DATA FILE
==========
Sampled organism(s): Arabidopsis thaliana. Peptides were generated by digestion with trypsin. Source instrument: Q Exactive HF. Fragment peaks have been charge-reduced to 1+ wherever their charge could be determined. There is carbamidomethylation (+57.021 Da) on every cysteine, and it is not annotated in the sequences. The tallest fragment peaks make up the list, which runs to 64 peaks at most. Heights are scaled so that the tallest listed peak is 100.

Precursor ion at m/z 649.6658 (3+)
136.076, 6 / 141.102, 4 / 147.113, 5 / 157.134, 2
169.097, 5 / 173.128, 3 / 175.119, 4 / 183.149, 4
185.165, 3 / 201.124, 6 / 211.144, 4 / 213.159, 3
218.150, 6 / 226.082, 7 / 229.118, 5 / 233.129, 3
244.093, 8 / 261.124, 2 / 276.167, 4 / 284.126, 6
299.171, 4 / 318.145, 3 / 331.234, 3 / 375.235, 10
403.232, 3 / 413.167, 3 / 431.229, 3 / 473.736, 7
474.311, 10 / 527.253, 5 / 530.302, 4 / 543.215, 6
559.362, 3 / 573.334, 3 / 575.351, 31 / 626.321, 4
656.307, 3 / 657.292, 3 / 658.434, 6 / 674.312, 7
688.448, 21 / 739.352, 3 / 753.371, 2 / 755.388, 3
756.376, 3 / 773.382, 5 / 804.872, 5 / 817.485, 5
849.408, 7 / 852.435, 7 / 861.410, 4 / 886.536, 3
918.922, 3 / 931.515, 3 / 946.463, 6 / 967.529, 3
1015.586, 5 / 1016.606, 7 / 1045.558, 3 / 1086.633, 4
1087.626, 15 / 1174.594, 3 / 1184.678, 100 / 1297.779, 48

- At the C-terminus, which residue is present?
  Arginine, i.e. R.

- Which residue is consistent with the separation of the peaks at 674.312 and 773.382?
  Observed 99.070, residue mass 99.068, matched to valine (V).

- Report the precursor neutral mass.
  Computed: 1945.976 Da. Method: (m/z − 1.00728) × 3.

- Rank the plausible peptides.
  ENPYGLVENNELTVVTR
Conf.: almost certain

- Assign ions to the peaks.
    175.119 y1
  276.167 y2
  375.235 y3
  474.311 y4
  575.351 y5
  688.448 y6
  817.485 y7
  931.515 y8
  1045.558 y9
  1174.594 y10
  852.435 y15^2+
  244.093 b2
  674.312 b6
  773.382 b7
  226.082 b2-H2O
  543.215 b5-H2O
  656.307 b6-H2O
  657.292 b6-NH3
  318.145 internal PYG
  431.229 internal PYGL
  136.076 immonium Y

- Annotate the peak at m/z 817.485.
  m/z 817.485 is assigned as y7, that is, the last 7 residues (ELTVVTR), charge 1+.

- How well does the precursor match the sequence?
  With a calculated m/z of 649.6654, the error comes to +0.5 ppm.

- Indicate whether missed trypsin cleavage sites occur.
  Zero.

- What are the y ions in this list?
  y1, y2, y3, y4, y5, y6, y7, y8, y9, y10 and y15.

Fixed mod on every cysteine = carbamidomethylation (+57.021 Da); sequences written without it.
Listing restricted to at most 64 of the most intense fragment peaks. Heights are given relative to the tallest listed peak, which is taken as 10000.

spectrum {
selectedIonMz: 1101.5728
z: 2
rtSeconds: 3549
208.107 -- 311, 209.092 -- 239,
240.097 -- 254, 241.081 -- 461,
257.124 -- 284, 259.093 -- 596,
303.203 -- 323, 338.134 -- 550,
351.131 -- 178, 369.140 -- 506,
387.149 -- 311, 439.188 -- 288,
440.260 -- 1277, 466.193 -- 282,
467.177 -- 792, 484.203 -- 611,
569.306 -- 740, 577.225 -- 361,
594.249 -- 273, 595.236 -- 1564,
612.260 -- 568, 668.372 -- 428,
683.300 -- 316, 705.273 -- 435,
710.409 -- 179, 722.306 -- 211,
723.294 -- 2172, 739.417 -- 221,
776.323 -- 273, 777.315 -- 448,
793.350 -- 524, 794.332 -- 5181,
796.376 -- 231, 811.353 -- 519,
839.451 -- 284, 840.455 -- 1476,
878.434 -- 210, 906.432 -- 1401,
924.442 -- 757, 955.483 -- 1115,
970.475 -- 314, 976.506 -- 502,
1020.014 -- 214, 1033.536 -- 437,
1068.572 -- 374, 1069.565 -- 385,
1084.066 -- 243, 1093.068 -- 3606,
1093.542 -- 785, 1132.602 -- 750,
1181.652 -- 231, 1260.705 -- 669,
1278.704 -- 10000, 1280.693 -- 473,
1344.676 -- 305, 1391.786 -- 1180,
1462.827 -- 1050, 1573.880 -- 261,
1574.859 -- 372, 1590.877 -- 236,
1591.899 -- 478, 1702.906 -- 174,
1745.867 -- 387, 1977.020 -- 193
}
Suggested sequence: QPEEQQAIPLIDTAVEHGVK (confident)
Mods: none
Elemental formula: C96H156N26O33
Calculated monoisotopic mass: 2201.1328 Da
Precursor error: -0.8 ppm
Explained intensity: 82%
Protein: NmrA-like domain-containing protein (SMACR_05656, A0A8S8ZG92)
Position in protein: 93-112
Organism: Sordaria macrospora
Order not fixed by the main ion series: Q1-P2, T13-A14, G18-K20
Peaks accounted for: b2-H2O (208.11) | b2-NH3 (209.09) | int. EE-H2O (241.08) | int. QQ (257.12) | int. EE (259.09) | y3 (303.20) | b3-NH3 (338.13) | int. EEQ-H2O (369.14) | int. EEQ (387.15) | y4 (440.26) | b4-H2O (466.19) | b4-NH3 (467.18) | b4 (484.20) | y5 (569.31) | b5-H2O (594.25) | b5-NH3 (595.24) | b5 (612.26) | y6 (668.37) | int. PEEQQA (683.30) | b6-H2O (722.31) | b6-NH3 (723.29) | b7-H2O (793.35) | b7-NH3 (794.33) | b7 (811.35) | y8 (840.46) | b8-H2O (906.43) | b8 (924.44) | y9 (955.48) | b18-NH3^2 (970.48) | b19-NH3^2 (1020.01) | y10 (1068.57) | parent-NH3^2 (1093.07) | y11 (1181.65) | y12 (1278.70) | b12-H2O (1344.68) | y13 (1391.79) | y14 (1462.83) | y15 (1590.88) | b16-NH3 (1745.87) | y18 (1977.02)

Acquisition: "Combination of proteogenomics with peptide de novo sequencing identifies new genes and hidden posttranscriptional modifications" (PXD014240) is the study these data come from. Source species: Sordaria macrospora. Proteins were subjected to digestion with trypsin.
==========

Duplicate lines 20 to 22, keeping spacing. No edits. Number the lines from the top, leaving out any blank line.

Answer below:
  Arginine, i.e. R.

- Which residue is consistent with the separation of the peaks at 674.312 and 773.382?
  Observed 99.070, residue mass 99.068, matched to valine (V).